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  • I actually thought it was pretty well researched and, actually, fairly balanced - the MS bit, the no Harley bit and the charity bit. Let's face it, most middle-aged blokes take up a "hobby" - whether that's a fast car or bike, cycling or the lass from Accounts - at least cycling (and probably the lass) keeps you fit :wink:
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  • Yeah, for the Mail it was exceedingly well written. My hackles weren't raised at all.

    Until I got to the comments...................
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  • DrLexDrLex Posts: 2,142
    The Rookie wrote:
    Good article really, clearly a slight tongue in cheek element.

    Just to put it on record though - I would.

    For its target audience, agreed.

    (Also would)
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  • Yeah, for the Mail it was exceedingly well written. My hackles weren't raised at all.

    Until I got to the comments...................

    I suspect it's a freelance piece. I've certainly read it before a few months ago. In The Times, maybe?
  • LefthookLefthook Posts: 124
    The part of the article I have the biggest problem with is this:

    'We live in the Surrey Hills — one of the best cycling spots in the country'

    Really! Might be the best near London, but would it make a top 10 of the UK if it was not within spitting distance of London?

    London centric media blah blah blah....
  • DrLex wrote:
    The Rookie wrote:
    Good article really, clearly a slight tongue in cheek element.

    Just to put it on record though - I would.

    For its target audience, agreed.

    (Also would)

    Well at least you know her husband's not around much at the weekends.
  • DrLex wrote:
    The Rookie wrote:
    Good article really, clearly a slight tongue in cheek element.

    Just to put it on record though - I would.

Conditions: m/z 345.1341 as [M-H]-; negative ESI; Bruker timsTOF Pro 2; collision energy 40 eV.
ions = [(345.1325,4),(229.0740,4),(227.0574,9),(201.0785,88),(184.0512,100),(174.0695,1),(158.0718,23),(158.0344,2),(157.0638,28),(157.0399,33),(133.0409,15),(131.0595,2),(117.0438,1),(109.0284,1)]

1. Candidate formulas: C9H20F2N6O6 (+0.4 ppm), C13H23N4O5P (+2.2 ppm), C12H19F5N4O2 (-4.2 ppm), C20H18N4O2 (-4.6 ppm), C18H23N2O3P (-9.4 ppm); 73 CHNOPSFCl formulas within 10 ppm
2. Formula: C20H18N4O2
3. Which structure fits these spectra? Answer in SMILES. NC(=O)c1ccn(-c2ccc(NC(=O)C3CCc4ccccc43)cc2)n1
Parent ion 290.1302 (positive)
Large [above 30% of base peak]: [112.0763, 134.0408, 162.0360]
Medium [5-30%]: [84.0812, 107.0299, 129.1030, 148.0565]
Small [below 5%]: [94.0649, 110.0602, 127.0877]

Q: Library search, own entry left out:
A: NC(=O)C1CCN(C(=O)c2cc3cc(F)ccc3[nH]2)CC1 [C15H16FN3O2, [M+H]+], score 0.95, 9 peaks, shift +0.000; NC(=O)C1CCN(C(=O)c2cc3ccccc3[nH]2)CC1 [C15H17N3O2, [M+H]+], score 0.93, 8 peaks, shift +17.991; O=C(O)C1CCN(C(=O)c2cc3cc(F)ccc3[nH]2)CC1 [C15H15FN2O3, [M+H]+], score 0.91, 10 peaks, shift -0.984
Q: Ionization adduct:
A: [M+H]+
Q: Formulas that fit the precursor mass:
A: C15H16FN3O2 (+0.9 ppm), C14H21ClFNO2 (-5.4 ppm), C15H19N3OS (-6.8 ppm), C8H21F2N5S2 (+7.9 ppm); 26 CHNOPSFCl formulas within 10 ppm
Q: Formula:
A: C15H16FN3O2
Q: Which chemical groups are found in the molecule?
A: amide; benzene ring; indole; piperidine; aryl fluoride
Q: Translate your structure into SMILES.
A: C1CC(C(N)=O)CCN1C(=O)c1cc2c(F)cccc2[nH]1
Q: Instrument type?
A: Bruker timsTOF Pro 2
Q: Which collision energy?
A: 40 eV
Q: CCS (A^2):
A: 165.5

For its target audience, agreed.

    (Also would)

    Well at least you know her husband's not around much at the weekends.

    You would need to drive round mind. Would be kinda off putting if you turned up in lycra.

    (That said, for such a mamil, hasn't he found a razor yet?)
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  • mattsawmattsaw Posts: 907
    This strikes me as a clever piece of PR by Windy Milla, there's too much product placement in that article for it to be a coincidence.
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  • DrLexDrLex Posts: 2,142
    Yeah, for the Mail it was exceedingly well written. My hackles weren't raised at all.

    Until I got to the comments...................

    Well, this one made me chuckle:
    mikey82, London, United Kingdom
    Don't really care about your story, lady, all I care about is that you return Pat Sharp's hair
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  • bigmonkabigmonka Posts: 361
    In general, being ashamed for reading the DM sounds about right.
  • daddy0daddy0 Posts: 686
    Looking again at the pictures it does indeed look like a big advert for Windy Milla. And yes, looking at his hairy legs makes me wonder if he has ridden a bicycle since he hit puberty.

    And yes, would.
  • kurakokurako Posts: 1,098
    Mattsaw wrote:
    This strikes me as a clever piece of PR by Windy Milla, there's too much product placement in that article for it to be a coincidence.

    Yes indeed. He does look a lot like the Richard Price who has had other pieces published in the DM. Could he be the PR consultant listed on linkedin? Maybe he got a discount on his bike for getting their logo all over the papers.

    http://journalisted.com/richard-price
  • Kurako wrote:
    Mattsaw wrote:
    This strikes me as a clever piece of PR by Windy Milla, there's too much product placement in that article for it to be a coincidence.

    Yes indeed. He does look a lot like the Richard Price who has had other pieces published in the DM. Could he be the PR consultant listed on linkedin? Maybe he got a discount on his bike for getting their logo all over the papers.

    http://journalisted.com/richard-price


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  • It's all a tad incestuous.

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  • It's all a tad incestuous.

    https://twitter.com/priceorelli

    lol - he does seem to know the chaps at WindyMilla rather well
  • mtb-idlemtb-idle Posts: 2,179
    My wife enjoyed bringing this to my attention. Rather embarrassingly my name is Richard as well so she actually read it out loud to me. (Disclaimer: we don't get the DM, one of her friends linked to the article on Facebook)